Then, bring your arms out to the sides next to your body, with your elbows still in line with your shoulders at 90-degree angles. Pull them into the starting position, out again and repeat.
Brace your core and keep your belly pulled in and engaged, with your back straight throughout the movement.
Do 10 repetitions and 3 sets total, 2-3 times a week.
For the lower body:
The leg swing.
Stand next to something stable and place your hand closest to the structure on it for balance.
Slightly raise your outside leg in front of you off the ground in a forward motion kick, then swing it underneath your torso and behind you. Continue this front and back swinging motion.
Brace your core and keep your trunk very tight, with your upper body still — no leaning forward or backward in the upper body. Make sure that all the motion takes place in the hip joint.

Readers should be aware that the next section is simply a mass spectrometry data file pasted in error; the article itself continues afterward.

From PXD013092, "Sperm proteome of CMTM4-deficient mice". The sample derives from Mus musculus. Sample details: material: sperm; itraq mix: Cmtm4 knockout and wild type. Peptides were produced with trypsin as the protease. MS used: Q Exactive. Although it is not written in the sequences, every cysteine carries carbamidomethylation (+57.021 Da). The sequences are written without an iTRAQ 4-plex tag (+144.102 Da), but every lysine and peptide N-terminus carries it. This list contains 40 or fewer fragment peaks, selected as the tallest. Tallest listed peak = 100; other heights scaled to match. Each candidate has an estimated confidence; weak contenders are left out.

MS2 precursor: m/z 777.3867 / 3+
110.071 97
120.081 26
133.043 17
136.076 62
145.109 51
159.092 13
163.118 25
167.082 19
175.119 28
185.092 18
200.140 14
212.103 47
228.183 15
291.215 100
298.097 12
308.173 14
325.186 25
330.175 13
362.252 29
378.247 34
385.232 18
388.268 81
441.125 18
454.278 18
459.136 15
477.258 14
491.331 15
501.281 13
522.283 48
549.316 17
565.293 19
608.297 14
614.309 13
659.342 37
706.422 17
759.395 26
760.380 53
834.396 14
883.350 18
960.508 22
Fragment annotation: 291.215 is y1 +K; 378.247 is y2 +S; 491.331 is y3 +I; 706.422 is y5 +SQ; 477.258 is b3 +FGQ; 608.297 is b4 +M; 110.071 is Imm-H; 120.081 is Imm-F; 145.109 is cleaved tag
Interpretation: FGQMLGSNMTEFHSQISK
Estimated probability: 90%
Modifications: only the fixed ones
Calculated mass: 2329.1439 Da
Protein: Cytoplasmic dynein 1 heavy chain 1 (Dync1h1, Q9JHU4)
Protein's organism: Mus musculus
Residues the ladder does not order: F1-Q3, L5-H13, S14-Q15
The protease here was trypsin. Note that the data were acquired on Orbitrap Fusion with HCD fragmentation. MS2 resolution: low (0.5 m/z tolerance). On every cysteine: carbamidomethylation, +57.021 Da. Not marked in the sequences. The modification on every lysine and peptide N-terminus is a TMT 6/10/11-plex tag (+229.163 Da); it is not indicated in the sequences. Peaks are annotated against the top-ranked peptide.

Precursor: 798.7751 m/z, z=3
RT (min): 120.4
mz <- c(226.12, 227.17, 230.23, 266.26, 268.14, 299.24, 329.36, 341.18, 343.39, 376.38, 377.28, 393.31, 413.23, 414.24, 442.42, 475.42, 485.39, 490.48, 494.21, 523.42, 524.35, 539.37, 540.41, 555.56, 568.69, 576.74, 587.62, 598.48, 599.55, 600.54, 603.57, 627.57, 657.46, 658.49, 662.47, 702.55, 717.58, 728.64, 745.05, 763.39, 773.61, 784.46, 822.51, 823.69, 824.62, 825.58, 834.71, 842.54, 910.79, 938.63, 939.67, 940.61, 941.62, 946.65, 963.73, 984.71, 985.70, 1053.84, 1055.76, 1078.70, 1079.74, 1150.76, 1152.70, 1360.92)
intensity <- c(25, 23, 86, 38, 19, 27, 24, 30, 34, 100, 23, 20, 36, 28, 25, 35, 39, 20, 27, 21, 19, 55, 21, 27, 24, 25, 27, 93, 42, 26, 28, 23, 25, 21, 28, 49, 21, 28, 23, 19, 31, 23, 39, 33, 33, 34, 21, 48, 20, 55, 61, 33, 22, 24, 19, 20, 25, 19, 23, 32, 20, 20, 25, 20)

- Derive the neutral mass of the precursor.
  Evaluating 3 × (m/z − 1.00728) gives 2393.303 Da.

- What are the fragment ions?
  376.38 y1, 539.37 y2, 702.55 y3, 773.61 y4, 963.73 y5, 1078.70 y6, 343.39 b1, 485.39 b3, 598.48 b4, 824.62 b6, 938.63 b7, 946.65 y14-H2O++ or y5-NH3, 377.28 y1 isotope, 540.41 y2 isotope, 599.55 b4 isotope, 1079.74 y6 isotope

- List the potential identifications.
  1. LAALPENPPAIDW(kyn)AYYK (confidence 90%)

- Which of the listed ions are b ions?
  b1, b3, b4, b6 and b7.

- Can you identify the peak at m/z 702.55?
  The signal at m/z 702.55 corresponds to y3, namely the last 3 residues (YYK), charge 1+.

After finishing all the reps on the first side, turn around and repeat on the other side.
Do 10 repetitions on each leg and 3 sets total, 2-3 times a week.
"Working on mobility has a profound impact on a senior’s overall pain management — both in preventing or getting rid of nagging aches and pains,” said Christie. “There’s also a great psychological effect when you start being able to do things that you haven’t been able to do in a long time — like getting down and up off the ground unassisted to play with your grandchildren. Overall, mobility helps keep seniors happy, healthy and independent.”
To find a Fitness Together trainer to help you work on your mobility, head here.